FRASER and house plans don’t seem like a natural fit, but the Bureau of Labor Statistics Bulletin by Leifur Magnusson, Housing by Employers in the United States: Bulletin of the United States Bureau of Labor Statistics, No. 263, makes the connection quite nicely. This 1920 document examines employee housing provided by corporations in the early twentieth century. It also explores employer motivations for providing housing for workers, types of industries that furnish company housing, and costs involved in building and occupying such housing. In addition to this analysis, Magnusson also provides actual floor plans of company houses throughout the country.

staffpicks_companyhousing

Magnusson, Leifur. Housing by Employers in the United States: Bulletin of the United States Bureau of Labor Statistics, No. 263. Washington, DC: Government Publishing Office, 1920, p. 88.

The floor plans reflect how families lived, how society viewed the homes, and what conveniences were considered essential.[1] Since these houses were provided by employers, they also reveal a great deal about how corporations viewed workers and their place in society. Company towns ranged from model developments that went beyond life’s basic necessities and included schools, libraries, and houses with modern conveniences to bare, dismal communities that provided shelter and little else.[2]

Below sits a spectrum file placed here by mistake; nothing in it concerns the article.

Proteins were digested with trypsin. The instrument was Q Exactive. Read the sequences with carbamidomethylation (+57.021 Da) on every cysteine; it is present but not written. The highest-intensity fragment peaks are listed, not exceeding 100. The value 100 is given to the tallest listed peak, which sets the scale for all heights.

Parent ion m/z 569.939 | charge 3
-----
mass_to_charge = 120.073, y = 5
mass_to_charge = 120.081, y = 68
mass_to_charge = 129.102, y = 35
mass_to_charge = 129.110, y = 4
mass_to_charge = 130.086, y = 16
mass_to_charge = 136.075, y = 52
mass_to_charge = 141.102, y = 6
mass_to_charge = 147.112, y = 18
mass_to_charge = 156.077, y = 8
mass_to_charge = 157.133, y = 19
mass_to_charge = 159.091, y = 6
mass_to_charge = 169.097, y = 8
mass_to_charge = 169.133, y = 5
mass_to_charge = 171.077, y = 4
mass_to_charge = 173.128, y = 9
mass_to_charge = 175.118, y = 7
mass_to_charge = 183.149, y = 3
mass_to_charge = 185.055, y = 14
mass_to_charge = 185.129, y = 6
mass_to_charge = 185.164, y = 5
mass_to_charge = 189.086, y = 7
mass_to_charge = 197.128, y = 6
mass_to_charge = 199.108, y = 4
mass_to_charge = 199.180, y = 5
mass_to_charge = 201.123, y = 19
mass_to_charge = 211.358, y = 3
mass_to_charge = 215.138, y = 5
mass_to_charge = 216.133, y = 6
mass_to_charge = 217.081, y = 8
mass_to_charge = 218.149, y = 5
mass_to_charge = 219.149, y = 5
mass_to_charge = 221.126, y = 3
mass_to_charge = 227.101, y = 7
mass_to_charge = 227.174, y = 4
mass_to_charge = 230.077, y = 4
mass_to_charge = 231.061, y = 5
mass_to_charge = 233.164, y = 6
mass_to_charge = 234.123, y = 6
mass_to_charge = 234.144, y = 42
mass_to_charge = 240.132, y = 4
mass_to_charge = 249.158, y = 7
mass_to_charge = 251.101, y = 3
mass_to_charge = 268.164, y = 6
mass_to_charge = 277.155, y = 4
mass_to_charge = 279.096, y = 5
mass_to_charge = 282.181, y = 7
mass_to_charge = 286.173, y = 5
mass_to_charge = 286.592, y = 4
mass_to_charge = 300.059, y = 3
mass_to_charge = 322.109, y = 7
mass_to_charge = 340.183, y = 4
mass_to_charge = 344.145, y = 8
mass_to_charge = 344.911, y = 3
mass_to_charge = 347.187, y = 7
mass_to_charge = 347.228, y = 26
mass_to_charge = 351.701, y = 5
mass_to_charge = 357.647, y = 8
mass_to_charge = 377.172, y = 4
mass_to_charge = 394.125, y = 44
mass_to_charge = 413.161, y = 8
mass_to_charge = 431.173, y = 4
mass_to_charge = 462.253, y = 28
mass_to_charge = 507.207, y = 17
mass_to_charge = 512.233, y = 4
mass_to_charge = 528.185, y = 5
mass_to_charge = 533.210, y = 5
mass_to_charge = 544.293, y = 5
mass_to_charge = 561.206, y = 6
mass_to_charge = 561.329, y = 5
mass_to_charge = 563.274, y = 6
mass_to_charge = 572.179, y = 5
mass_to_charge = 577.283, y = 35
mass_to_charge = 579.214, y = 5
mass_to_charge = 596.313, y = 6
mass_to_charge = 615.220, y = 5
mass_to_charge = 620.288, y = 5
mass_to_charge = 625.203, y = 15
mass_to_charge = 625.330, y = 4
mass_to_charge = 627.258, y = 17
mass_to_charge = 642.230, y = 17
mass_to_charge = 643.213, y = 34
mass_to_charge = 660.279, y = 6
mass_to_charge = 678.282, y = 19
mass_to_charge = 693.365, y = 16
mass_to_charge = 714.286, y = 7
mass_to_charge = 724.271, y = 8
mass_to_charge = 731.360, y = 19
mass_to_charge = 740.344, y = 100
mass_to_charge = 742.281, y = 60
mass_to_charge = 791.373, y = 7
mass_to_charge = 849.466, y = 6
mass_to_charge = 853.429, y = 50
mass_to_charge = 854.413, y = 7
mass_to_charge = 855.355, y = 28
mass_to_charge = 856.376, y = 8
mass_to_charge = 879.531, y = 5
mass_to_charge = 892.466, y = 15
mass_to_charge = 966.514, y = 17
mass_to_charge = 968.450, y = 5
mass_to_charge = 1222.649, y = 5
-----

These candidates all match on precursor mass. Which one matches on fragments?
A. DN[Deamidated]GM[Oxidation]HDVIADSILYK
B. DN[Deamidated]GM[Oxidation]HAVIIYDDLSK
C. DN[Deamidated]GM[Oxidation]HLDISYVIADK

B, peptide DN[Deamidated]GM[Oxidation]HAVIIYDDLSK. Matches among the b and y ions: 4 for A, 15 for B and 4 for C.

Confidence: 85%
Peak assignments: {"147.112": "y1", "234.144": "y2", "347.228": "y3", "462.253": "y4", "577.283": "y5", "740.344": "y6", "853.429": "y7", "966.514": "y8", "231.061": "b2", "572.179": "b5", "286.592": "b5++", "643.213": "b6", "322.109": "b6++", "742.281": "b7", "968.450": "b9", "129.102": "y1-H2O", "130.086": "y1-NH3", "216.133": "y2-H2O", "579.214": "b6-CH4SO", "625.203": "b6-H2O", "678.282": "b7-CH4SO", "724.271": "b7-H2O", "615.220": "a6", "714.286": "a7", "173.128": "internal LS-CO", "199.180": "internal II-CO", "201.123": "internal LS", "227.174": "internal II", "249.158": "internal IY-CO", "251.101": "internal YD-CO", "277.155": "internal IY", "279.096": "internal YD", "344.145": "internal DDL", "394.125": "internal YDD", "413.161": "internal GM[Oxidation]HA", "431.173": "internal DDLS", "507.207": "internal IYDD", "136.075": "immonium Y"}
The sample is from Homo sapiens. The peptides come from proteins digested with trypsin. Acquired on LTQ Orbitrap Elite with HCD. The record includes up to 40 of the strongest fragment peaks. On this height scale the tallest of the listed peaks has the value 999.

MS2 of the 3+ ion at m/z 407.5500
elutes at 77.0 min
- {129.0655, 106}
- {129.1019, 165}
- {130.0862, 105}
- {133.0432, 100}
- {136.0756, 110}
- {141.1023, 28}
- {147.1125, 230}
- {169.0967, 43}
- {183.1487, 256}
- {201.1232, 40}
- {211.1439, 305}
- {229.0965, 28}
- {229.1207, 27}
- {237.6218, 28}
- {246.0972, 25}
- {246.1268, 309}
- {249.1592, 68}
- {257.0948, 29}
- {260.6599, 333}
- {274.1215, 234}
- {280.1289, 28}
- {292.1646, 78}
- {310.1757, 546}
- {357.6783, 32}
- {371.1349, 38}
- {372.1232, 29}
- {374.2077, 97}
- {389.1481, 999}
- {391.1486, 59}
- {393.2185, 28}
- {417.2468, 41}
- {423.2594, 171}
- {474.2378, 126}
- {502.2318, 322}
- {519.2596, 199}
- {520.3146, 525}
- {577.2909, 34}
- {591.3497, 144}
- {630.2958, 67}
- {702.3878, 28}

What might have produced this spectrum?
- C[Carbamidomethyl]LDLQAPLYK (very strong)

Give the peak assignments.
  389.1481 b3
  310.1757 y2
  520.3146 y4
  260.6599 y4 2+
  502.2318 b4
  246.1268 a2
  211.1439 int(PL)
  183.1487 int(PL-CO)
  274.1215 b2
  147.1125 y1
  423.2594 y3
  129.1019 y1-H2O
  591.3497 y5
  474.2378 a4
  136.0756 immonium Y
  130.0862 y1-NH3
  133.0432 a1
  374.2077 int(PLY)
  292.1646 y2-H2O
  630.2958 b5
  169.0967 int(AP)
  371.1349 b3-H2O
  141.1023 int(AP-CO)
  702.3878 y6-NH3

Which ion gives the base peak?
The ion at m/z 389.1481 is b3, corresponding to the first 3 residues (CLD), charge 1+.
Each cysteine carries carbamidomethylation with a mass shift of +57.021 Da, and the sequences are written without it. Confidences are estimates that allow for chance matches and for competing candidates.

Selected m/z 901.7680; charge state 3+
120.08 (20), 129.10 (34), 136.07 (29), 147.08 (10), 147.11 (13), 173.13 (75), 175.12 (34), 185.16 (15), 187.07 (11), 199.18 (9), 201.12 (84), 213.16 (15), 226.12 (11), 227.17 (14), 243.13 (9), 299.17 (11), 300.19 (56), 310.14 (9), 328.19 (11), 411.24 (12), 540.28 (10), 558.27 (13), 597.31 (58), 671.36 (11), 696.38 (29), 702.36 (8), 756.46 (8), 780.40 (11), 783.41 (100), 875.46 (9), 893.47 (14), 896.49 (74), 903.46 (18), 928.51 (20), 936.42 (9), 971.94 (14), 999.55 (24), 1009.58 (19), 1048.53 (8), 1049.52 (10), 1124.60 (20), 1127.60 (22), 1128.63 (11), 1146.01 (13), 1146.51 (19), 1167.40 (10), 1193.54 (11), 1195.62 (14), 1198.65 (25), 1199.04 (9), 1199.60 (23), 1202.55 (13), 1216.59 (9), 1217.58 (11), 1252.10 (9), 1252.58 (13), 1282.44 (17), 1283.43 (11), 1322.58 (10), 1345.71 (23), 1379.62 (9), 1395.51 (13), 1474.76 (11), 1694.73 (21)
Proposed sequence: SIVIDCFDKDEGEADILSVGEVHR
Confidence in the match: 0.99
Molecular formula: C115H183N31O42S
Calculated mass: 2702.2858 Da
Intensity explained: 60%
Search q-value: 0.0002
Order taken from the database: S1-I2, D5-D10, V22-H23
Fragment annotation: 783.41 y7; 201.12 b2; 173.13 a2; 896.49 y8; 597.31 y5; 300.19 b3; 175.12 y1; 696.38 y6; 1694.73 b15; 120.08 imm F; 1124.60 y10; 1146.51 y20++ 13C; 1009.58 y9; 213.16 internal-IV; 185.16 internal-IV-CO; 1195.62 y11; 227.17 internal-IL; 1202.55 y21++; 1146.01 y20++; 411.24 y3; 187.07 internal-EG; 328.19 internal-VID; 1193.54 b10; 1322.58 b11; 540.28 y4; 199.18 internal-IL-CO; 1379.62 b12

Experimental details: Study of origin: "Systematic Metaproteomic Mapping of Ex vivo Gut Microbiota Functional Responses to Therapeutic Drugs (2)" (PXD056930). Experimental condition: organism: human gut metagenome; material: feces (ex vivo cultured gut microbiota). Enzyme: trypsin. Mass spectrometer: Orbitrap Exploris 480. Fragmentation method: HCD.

Company housing dots American landscape even today as historical neighborhoods or modern communities. For example, the Pullman neighborhood in Chicago, Illinois was developed for the employees of the Pullman Palace Car Company and Hershey, Pennsylvania was a planned community for the Hershey family and workers. Both of these are included in the BLS survey. Facebook’s Anton Menlo development in Menlo Park, California, is a recent example of company housing. Magnusson’s survey of company housing in two industries (mining and manufacturing) provides valuable insight into the creation of these important features in the American landscape. Elements in this report appeal to economists, economic historians, architects, cultural historians, and researchers interested in historic buildings and company towns.

[1] For a more thorough discussion of domestic architecture and American life, see Wright, Gwendolyn. Building the Dream: A Social History of Housing in America. First edition. New York: Pantheon, 1981. 

[2]Garner, John. The Company Town: Architecture and Society in the Early Industrial Age. New York: Oxford University Press, 1992.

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